While wishing him a swift recovery, party leaders might also be grateful for the cover his illness provides, given the odds suggest a Conservative victory.
Anyone who suspects they have swine flu will from next week receive Tamiflu on request without the need for a prescription, as the government moves to ease pressure on doctors.
Sir Liam Donaldson, chief medical officer, said that the National Pandemic Flu Service would open by the end of next week, offering a way for people who describe their symptoms by phone or online to get a friend to collect Tamiflu for them.
Continue reading “Tamiflu goes on request for swine flu cases”
Patients with late-stage cancers should gain more rapid access to innovative treatments through the National Health Service under plans unveiled by the government on Tuesday.In a blueprint concluding months of consultations with industry, the Office for Life Sciences earmarked an initial £25m ($41m) next year for a pilot programme to fund experimental drugs for patients with rare illnesses ahead of the usual approval from the government’s medicines advisory body before their use in the NHS.
The policy is one of several unveiled in the document, “Building Britain’s Future”, designed to provide a boost to the UK’s declining global role in drug development and recognise the importance of the sector to the economy.
Continue reading “Move to speed cancer treatment in the UK”
Pharmaceutical companies should grant rival manufacturers the right to produce their HIV medicines, a group of MPs will recommend today in the UK.They should also publish independent audits of their efforts to increase access to treatment as demand surges in the developing world, the MPs will say.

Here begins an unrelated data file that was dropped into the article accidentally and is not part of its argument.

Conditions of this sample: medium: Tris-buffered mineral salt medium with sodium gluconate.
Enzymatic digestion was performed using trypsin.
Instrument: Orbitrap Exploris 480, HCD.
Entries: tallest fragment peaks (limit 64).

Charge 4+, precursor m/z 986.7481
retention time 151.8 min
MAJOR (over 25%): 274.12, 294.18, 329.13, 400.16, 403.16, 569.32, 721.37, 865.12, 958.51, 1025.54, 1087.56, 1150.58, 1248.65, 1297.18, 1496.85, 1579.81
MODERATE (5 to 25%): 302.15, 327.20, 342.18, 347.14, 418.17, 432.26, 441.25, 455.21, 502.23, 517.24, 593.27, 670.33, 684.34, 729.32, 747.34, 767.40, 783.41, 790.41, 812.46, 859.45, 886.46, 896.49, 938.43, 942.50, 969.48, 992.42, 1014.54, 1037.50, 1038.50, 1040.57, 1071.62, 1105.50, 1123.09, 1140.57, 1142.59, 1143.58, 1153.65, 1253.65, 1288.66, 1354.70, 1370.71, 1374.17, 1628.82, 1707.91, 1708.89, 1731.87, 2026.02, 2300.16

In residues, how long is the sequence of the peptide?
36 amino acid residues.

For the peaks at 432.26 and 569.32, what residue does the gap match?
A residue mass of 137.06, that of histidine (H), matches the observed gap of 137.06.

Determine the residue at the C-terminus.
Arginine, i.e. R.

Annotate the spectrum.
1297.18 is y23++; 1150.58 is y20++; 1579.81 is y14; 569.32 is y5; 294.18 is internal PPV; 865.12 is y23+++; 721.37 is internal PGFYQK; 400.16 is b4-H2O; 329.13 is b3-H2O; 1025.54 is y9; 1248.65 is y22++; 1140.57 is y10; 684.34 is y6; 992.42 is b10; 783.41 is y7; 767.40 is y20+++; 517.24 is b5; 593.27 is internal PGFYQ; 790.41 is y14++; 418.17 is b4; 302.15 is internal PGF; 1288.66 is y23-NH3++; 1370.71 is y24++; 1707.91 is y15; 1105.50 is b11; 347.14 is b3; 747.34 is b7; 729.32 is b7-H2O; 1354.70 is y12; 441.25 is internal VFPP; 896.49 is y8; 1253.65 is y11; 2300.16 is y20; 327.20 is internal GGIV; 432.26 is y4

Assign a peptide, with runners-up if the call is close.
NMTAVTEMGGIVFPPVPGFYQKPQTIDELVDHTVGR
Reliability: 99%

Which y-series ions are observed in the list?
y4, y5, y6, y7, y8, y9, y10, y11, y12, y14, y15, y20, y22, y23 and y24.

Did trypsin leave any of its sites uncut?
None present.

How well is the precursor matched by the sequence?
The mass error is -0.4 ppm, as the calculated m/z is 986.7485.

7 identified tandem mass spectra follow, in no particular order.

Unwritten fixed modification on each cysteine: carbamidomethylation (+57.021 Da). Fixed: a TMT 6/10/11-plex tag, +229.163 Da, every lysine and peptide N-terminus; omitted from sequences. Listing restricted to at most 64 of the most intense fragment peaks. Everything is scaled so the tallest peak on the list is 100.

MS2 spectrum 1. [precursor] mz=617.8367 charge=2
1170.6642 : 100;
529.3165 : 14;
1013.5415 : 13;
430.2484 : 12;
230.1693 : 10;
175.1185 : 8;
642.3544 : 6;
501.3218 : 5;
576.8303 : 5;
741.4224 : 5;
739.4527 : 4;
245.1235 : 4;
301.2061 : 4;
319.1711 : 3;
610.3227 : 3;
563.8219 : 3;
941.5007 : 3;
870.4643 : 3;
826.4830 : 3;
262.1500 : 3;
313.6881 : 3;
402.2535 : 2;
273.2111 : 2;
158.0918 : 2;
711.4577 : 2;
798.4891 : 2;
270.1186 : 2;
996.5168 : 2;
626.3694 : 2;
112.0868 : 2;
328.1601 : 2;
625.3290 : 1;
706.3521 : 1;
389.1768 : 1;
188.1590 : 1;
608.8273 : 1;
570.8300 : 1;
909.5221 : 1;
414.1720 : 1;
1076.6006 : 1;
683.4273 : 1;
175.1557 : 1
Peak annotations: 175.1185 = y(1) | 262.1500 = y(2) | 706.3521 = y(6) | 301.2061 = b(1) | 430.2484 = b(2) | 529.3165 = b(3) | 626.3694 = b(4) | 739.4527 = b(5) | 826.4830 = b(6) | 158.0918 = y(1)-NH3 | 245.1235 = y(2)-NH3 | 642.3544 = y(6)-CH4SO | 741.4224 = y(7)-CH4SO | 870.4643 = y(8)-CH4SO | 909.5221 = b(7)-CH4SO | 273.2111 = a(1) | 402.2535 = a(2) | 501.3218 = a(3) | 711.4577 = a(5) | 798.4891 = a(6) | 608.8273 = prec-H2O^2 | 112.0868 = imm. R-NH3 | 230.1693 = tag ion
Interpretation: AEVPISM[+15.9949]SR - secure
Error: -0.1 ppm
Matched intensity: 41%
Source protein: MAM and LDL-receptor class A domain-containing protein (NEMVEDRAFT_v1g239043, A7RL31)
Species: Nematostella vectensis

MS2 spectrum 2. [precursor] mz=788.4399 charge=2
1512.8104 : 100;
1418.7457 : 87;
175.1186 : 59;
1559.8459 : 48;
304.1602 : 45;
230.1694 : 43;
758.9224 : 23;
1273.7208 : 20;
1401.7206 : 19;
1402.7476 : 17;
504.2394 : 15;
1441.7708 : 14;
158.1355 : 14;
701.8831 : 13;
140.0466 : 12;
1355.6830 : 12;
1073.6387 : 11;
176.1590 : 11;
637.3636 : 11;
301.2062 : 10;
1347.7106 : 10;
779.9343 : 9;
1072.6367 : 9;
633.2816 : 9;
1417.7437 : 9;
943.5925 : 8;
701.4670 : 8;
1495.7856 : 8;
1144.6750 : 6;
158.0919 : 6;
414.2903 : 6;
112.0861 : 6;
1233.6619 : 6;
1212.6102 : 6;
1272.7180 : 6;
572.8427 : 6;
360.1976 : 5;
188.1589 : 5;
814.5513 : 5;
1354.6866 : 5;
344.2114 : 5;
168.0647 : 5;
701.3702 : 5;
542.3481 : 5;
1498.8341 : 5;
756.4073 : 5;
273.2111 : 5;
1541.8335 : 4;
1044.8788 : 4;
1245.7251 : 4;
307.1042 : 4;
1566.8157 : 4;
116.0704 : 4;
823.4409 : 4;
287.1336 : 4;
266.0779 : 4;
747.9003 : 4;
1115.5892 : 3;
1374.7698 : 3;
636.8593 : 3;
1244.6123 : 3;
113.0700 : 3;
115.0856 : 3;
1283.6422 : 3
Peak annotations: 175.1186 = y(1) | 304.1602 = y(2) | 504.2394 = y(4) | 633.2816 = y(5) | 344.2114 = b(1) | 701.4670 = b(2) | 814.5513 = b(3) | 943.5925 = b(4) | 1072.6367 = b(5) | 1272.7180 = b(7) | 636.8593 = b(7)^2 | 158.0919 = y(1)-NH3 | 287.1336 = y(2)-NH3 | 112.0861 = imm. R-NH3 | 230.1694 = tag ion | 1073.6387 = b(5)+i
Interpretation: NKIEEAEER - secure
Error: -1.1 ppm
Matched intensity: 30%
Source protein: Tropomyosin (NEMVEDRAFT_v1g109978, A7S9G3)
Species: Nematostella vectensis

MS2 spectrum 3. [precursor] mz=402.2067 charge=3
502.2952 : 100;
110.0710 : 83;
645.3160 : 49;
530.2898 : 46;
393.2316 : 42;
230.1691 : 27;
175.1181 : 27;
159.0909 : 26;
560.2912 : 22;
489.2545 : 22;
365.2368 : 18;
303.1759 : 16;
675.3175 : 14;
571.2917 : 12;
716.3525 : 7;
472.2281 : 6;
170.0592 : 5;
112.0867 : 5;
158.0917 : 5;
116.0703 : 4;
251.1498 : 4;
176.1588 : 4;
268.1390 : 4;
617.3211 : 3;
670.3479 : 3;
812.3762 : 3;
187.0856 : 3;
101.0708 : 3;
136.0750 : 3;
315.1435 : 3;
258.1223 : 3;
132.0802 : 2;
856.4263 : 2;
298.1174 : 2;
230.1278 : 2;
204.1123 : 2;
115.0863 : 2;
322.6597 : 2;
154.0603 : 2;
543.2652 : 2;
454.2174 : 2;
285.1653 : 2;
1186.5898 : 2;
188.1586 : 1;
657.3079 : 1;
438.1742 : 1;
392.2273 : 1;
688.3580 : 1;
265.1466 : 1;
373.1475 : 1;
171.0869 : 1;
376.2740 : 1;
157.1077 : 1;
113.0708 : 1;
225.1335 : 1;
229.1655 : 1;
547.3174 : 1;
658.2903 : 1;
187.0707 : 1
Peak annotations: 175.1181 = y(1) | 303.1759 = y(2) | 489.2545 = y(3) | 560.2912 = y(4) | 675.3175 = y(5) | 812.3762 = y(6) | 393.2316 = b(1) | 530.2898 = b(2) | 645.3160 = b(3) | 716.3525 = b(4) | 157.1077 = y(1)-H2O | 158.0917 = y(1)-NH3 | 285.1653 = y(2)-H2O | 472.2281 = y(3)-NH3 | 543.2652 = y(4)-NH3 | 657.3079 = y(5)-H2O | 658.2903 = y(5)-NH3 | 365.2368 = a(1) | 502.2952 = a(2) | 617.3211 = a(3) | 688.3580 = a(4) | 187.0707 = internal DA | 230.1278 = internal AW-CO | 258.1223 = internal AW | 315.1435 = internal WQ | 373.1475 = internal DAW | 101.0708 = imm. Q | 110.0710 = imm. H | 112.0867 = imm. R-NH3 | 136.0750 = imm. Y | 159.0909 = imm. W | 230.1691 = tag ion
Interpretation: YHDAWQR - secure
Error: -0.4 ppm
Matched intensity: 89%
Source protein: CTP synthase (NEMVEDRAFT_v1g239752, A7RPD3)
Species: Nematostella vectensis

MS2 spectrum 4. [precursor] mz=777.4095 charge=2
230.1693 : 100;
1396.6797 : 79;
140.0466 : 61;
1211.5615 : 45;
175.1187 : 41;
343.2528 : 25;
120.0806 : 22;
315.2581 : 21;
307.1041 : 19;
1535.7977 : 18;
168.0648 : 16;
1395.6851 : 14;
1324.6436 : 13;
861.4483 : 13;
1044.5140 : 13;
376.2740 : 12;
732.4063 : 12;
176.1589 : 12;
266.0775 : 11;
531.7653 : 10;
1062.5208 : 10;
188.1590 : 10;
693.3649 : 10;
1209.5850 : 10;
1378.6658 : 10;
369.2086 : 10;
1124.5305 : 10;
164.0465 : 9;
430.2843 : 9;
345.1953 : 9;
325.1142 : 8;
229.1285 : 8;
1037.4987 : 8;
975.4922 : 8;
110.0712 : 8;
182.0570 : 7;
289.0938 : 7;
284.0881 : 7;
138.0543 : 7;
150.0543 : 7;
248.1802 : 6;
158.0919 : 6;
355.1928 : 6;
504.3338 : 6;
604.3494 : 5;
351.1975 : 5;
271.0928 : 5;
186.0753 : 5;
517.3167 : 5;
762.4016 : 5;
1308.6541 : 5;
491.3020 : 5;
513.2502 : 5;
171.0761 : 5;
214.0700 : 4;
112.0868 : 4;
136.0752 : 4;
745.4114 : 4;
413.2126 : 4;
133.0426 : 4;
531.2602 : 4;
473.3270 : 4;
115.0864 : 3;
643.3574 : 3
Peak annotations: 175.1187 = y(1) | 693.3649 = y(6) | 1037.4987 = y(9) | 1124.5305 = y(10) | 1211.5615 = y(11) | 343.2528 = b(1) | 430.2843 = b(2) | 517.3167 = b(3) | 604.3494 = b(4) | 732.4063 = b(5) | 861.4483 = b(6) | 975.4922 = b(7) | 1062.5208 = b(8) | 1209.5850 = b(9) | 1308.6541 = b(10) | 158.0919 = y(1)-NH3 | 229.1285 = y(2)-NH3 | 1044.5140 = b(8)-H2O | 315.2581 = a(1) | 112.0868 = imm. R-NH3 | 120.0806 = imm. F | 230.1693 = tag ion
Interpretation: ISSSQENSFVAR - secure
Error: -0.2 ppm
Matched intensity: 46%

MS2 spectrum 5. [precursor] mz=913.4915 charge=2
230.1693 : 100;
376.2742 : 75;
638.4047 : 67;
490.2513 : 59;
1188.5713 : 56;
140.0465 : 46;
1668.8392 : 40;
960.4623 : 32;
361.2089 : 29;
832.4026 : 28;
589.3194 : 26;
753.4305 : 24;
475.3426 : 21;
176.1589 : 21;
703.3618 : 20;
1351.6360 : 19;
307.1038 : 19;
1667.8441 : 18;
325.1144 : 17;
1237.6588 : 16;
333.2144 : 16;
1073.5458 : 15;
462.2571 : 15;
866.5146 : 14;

New efforts by companies as well as government donors will be needed to provide better access to more expensive HIV antiretroviral medicines required by more patients in the future, says the report by the all-party parliamentary group on Aids.
“We are sitting on a treatment time bomb. We must reduce the price of second-line medicines and less toxic first-line medicines before millions need them. We cannot sleepwalk into a situation where we can only afford to treat a tiny proportion of those infected,” David Borrow, who chaired the group, said.
The report estimates that the number of people needing HIV drugs globally by 2030 will be 55m, compared with 4m today. The figure could be higher if treatment guidelines change.
It endorses a “patent pool” currently under discussion between several drug companies and Unitaid, the French-led international treatment funding agency, whereby manufacturers would agree to allow low-cost generic producers to make their patented products in exchange for a modest royalty.
GlaxoSmithKline, the UK pharmaceutical group, has supported a pool to provide access to its experimental compounds to outside researchers studying treatments for “neglected” tropical diseases. But the company has so far ruled out doing this for its existing HIV medicines.